How Not To Make A First Impression

Host: Kalyeeda Station
Written by Hugo Rikard-Bell – Station Hand, Kalyeeda Station.

When Barbara Camp initially aired the idea for the 2016 Kalyeeda Station stock crew to write some entries for the Central Station Blog I put my hand up straight away. What a perfect opportunity to share with the world our experiences working on Kalyeeda Station and promote the rarity of the ringer lifestyle. Also, what a perfect opportunity to talk about the man who makes it happen – the boss, Peter Camp. I was looking forward to writing about Peter’s smiles of encouragement, the “Well done’s” you receive when you’ve done your best, and of course when he tells you he’s proud of you after a long day. Barbara however has informed me that this is a strictly non-fiction blog so alas this would not be appropriate.

At 8:30am on the 12th of May, my mobile phone rang for what would be the last time for a very long time. There’s no phone reception out bush. On the other end was the thick French accent of the hostel’s receptionist telling me that my ride to Kalyeeda Station from Broome had arrived. All my previous excitement of what the next year or two would entail had quick changed to steely nerves as I was about to meet my new boss and his lovely wife Cheryl, who I had already chatted to on the phone. I left my room at a firm sprint not wanting to seem lazy or careless upon my first meeting, I jogged straight out past the reception desk and onto the near empty car park. I was then promptly called back to the reception desk by Cheryl who was waiting there for me.

Surpassing my initial embarrassment, Cheryl laughed it off (nervously I might add), and took me to be introduced to Peter the Boss. Walking around the corner it had occurred to me that I forgot to put deodorant on and I had a brief mental battle as to whether I should apologise for that straight away or act like it never happened. Before I had time to weigh up the pros and cons of both options I was standing in front of The Boss. Big hat and an even bigger moustache – he instantly sky rocketed to the top three people not to disrespect (sitting comfortably between my own father and Mike Tyson, and soon the head-stockman Justin Cooney). Peter held out his hand which I shook and said “Hi I’m Hugo, sorry I must stink I forgot my deodorant”.

Peter didn’t respond to this instead he turned to a fresh faced girl with blonde hair and blue eyes and said;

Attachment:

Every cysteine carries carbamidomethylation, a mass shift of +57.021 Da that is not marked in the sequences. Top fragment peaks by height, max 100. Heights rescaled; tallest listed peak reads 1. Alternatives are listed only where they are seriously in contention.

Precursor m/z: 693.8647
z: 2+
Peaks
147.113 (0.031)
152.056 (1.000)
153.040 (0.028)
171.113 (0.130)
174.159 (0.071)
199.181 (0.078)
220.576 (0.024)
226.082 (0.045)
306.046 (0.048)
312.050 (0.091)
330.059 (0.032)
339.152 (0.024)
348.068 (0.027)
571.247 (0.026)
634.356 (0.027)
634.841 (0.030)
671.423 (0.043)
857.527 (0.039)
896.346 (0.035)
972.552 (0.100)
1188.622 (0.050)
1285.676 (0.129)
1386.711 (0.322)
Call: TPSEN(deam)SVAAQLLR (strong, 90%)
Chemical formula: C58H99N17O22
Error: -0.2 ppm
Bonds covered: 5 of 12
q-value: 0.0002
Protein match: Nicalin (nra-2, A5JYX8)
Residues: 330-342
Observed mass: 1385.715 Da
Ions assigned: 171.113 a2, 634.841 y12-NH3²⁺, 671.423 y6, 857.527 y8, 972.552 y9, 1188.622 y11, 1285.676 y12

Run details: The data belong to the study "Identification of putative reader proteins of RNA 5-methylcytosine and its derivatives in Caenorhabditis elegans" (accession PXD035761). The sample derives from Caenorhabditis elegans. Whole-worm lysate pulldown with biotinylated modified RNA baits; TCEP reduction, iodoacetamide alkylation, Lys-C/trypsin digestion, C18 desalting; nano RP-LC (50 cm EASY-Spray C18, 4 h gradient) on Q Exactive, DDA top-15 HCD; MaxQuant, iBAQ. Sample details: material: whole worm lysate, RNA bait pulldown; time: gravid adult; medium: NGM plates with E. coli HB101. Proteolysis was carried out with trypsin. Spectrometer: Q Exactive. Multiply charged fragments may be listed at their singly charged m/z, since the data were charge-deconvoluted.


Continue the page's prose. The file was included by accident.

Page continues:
“Mmm well, this is bloody err um Zoe, you have to be on her good side because she’s the new cook.”

I turned to Zoe who I could guess had already summed me up fairly accurately after witnessing the past five minutes and introduced myself (being careful of course not to comment on my body odour for a second time). Turns out Zoe is a German backpacker travelling around Australia, who loves all animals, is basically a vegetarian, and lives next to a famous German rapper in Berlin.

From Broome to Kalyeeda it’s a 5-hour drive. Plenty of time to show my new boss that I was young, keen and interested in his line of work . . .

An hour in, I was about to ask about his round yard dimensions when Peter turned on his CD player and played some classic country tunes with the volume slightly louder than I deemed necessary . . .

I took the hint. Zoe and I resorted to swapping stories about where we grew up and before we knew it we were only half way there. Between Broome and the homestead there are exactly 14 gates to open. Getting out of the car and smelling the fresh air and seeing the red dirt that we only ever saw on Russel Coights All Aussie Adventures or Getaway, was very exciting . . . for the first 4 gates.

When we finally arrived at the homestead we were greeted by a big, tall, baby faced Welshman by the name of Benji Kirk and his wonderful girlfriend Ffion Jones. Benji was asked to show me to my ‘donga’ which is a small air-conditioned room about a foot off the ground. Between the shed and the donga’s (which is about 25m) Benji and I reached the topic of Rugby and it was pretty clear we cracked from the same whip and were going to get on.

Ffion, Benji, and Tim (another worker from NZ) made it pretty easy to settle in and yet we were all eagerly awaiting the arrival infamous “Big Fella” – Justin Cooney.

4.1 copyThe crew.

The resident horse breaker and head stockman of Kalyeeda, Justin had seemed myth-like when Peter would tell us stories of him tackling mickey bulls and roping cleanskins at a gallop –  not to mention his saddle bronc riding and the fact he was a movie stunt man based out of New Zealand. So when he stepped out of Peter’s ute after being picked up from Derby we were all taken away by the sheer size . . . of his hat. Standing at 5 foot 6 with electric blue eyes and the same weight as his age (55), it is fair to say that the “Big Fella” had a lot to live up to and about seven minutes into our first muster he lived up to it all.

Kalyeeda isn’t the biggest station in Australia by any stretch but it is made up of some of the biggest characters that I have been lucky enough to get to know. Justin told me something once while we were saddling up our horses that I think sums up this place sensationally, he said “in the Kimberley, there’s something in the water”.